Big U.S. employers, worried about replacing retiring baby boomers, are wading deeper into education and growing bolder about telling educators how to run their business.
Their concerns are borne out by the math and science test scores of 15-year-old students in the U.S., which continue to lag behind China, Japan, South Korea and Germany, for example.
The U.S. Chamber of Commerce released a report in May that said higher education had failed to "tap the potential of digital technology" in ways that would "transform learning, dramatically lower costs or improve overall institutional productivity."
The Chamber report praised Internet educational institutions like Khan Academy, which built its reputation on YouTube.com math lessons.
The National Association of Manufacturers is leading a drive, partly funded by the Bill & Melinda Gates Foundation, to establish standardized curricula at community colleges across the U.S. with the goal of preparing students to qualify for certification in industrial skills ranging from welding to cutting metal and plastics.
The association isn't pushing for an end to liberal-arts education, but has said bright students should be encouraged to consider alternatives that lead directly to jobs.
"We need to move aggressively to competency-based education" based on mastery of skills at the student's own pace, rather than on an accumulation of credit hours, said Emily DeRocco, president of the Manufacturing Institute, a research arm of the group.
One such employer effort is the National Math and Science Initiative, launched in 2007. The program, with $163 million of funding commitments from companies including Exxon Mobil Corp. as well as foundations and the federal government, trains math and science teachers and gives more high school students a chance to enroll in college-level courses.
Other projects are smaller and more local. The James Dyson Foundation, funded by the founder of the Dyson vacuum-cleaner company, recently announced plans to sponsor after-school engineering clubs at 20 public middle schools in Chicago.
Among other things, students will take apart a Dyson vacuum cleaner and might turn it into some other contraption. "Learning from failure gives you a far deeper learning experience," Mr. Dyson said.
Employers have long scolded schools for their failings. But with the looming retirement of baby boomers, companies are about to lose a large number of experienced hands and, therefore, are growing attuned to education issues. An estimated 2.7 million U.S. manufacturing employees, for example, nearly a quarter of the total, are 55 or older.
The solutions are neither simple nor easy. Jack Jennings, chief executive officer of the Center on Education Policy, a Washington, D.C., research organization, said employers were right to be worried the U.S. was falling behind.
But, he noted, U.S. education policy is mostly decided locally, compared to countries that can impose national changes quickly. Employers, he said, needed to be patient with the political process. Nor does the problem lie entirely with educators, he said, arguing that students and their parents should take school more seriously.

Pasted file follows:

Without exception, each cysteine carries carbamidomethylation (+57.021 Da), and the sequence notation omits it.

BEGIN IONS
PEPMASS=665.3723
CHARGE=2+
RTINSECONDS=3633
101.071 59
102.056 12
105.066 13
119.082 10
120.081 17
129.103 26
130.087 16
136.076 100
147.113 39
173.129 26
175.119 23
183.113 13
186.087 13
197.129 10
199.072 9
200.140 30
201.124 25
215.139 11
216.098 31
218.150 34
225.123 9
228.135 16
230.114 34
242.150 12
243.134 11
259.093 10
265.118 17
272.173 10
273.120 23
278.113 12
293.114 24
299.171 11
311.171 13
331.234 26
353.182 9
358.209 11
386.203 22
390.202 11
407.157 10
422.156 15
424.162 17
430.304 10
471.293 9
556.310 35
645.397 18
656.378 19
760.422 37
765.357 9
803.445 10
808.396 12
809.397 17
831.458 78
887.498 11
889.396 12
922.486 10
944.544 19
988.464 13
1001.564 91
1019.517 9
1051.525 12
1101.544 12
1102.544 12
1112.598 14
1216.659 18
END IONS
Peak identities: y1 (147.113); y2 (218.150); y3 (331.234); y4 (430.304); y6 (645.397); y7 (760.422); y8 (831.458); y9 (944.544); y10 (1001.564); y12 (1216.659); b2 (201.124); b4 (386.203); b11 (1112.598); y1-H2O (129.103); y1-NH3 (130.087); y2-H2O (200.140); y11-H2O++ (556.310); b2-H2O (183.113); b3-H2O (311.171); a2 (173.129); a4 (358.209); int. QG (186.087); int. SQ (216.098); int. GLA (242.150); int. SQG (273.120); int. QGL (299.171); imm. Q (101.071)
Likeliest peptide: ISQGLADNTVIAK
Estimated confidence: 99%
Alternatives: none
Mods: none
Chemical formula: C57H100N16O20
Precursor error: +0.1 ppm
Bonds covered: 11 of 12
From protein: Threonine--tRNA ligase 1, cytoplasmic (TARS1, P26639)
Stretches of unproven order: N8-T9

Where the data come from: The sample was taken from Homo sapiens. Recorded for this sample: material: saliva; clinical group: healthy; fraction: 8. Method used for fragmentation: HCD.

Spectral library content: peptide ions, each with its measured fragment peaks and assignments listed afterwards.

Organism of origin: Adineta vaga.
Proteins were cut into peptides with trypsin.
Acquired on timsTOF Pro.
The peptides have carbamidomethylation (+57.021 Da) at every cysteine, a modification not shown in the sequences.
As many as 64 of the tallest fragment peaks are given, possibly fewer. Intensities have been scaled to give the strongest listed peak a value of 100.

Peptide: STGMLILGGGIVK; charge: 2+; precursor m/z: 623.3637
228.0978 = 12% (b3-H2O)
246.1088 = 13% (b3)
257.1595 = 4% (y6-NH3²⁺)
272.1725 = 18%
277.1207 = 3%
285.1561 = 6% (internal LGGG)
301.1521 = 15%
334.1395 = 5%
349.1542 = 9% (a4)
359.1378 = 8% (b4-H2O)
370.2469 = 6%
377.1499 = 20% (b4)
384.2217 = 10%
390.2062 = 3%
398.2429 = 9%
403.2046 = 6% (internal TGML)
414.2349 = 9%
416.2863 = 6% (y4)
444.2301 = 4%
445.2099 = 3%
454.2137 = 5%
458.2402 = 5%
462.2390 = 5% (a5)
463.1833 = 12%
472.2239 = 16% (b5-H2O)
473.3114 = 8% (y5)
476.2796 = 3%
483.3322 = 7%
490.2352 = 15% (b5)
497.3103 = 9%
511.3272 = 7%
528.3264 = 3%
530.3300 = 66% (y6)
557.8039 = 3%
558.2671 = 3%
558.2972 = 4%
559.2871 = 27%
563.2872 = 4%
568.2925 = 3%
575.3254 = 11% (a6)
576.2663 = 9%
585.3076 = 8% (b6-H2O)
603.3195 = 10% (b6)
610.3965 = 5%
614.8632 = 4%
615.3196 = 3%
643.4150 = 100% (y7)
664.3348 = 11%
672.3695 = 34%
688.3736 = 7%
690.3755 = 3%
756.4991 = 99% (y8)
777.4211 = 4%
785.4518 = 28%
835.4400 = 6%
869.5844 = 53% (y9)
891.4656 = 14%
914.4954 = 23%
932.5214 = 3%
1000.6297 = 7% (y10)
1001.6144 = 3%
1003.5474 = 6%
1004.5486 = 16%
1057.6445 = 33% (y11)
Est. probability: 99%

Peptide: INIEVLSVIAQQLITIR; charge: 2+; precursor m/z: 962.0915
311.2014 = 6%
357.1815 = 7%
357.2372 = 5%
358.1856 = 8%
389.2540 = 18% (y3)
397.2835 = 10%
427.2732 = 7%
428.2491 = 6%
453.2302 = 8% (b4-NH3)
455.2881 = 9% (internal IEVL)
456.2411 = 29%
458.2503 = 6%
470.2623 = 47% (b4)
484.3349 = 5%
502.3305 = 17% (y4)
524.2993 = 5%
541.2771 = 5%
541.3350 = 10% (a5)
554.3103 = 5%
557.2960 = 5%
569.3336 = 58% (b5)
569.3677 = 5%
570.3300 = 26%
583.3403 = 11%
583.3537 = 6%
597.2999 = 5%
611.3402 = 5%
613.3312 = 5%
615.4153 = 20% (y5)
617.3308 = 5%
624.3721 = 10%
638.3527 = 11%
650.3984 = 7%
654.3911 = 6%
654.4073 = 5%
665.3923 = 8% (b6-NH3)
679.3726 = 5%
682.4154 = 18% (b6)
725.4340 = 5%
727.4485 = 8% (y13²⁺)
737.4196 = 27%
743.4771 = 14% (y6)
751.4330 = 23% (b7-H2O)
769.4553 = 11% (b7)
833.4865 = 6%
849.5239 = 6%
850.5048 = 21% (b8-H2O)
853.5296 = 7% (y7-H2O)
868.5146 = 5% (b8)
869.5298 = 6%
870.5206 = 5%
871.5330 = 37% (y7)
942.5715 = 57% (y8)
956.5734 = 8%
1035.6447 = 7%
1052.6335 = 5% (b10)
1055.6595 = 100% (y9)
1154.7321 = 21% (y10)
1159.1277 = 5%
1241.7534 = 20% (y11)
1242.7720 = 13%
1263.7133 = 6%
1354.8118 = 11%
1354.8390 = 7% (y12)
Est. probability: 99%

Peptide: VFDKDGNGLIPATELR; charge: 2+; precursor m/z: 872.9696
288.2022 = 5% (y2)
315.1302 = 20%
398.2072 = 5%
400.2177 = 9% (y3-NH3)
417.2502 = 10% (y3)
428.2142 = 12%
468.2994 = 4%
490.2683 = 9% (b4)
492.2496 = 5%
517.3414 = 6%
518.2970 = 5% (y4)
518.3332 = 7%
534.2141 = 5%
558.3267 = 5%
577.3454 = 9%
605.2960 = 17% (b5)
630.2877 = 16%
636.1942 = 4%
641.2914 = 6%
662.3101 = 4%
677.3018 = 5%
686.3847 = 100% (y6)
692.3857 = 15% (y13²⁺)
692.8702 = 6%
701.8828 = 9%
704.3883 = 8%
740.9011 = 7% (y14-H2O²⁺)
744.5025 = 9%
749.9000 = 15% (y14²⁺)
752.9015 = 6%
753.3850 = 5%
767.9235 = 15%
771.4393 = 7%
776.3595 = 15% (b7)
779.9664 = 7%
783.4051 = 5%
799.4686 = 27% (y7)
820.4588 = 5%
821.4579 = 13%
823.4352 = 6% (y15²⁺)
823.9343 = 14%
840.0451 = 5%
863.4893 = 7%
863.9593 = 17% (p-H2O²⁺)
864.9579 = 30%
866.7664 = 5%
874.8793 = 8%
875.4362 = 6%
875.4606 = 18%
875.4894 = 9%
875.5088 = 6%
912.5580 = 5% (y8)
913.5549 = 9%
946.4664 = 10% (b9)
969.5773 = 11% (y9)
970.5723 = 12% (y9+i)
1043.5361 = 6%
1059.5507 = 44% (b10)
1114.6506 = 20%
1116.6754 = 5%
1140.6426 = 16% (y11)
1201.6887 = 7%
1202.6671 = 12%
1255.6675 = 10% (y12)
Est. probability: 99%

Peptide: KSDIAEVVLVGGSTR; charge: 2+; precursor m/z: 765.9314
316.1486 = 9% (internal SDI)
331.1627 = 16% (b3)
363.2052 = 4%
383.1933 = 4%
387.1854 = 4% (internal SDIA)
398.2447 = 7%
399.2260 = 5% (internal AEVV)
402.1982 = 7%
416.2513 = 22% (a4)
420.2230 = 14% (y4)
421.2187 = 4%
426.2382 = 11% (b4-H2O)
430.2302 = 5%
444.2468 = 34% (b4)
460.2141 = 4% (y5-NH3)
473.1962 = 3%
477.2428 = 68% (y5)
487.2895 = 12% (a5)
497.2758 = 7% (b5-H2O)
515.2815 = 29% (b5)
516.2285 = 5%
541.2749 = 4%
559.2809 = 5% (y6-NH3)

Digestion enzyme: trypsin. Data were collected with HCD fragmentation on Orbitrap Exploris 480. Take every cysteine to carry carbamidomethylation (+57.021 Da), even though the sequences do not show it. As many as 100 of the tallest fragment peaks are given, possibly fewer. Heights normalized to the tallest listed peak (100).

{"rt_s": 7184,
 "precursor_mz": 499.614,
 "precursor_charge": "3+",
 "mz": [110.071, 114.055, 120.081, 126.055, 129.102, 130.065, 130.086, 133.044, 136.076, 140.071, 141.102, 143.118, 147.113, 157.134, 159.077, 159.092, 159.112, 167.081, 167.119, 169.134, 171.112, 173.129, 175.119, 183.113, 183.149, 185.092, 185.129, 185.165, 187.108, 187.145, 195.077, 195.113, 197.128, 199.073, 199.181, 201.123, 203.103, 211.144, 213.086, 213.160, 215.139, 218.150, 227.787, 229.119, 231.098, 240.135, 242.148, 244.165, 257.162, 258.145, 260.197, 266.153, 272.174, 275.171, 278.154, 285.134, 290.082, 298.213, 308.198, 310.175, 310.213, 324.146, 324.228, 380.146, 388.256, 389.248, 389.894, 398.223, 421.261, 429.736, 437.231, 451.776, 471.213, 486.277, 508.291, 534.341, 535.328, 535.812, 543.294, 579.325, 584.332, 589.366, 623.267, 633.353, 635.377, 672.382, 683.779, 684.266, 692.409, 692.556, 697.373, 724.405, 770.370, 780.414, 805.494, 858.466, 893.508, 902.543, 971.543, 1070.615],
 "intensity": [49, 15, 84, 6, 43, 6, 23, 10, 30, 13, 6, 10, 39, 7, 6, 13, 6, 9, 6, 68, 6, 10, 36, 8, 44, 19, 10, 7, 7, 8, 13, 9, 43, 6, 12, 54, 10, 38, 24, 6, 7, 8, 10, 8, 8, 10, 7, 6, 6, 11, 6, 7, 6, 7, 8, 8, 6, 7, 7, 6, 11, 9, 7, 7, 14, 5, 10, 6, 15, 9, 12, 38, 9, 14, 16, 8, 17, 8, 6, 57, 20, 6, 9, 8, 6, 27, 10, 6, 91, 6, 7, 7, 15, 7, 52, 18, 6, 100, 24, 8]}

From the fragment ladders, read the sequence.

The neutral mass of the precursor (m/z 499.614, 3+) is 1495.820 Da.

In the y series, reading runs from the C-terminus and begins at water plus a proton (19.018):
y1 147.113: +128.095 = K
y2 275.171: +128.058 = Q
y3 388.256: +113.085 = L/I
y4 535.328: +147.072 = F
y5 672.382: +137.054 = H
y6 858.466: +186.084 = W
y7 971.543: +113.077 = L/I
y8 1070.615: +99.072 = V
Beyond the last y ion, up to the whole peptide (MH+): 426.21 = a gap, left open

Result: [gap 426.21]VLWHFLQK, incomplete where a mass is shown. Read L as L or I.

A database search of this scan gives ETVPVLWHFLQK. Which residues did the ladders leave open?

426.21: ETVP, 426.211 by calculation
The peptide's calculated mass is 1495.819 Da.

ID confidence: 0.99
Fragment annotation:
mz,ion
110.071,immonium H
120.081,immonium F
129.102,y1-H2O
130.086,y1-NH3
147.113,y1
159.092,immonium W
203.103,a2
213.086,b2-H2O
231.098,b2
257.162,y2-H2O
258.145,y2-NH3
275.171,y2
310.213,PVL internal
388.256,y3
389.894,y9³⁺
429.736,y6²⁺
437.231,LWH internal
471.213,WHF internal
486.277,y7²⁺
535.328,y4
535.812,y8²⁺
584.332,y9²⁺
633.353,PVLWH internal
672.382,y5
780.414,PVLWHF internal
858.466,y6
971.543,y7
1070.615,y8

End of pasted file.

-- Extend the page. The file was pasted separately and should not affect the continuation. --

"This is not a business where you can go out and tell everybody to sell widgets tomorrow," Mr. Jennings said.
Much of the emphasis is on community colleges and vocational schools because they are affordable and can quickly turn out job candidates. Employers increasingly are asking community colleges to create custom training programs for specific jobs. In Ohio, Lorain County Community College's Nord Advanced Technology Center has provided 41 courses tailored for individual employers in the latest school year, up from 32 a year earlier.
Even as employers clamor for more, states, the main supporters of community colleges, are setting limits. The proposed California budget for the fiscal year beginning in July calls for cutting community college funds by about 5%. The colleges may have to turn away about 140,000 students, said Dan Troy, a vice chancellor of the state's 112 community colleges. The system enrolls more than 2.7 million students.
Despite the budget squeezes, some states promote their willingness to train workers. Since the 1960s, South Carolina has offered customized training at its technical colleges for companies making large investments and creating jobs. That program figured in the decision by BMW AG to begin making cars in South Carolina in the 1990s and to expand production there in recent years, said Kenn Sparks, a spokesman for the German auto maker.
Businesses that get deeply involved in public education sometimes encounter frustrations. The Chicago Manufacturing Renaissance Council, composed of people from industry, unions and city government, four years ago set up a school called Austin Polytechnical Academy in a poor neighborhood on the city's West Side. One goal was to give high school students skills needed for metalworking and other manufacturing jobs. Dozens of companies have provided internships and money to help the school.
The sponsors have complained about low test scores and breakdowns in communication with Chicago Public Schools, which manages Austin Polytech. "We knew it was going to be tough," said Dan Swinney, chairman of the manufacturing council and a founder of the school.
But cooperation is improving, he said, and some of the students are enhancing their career prospects by earning credentials from the National Institute for Metalworking Skills.
Write to James R. Hagerty at firstname.lastname@example.org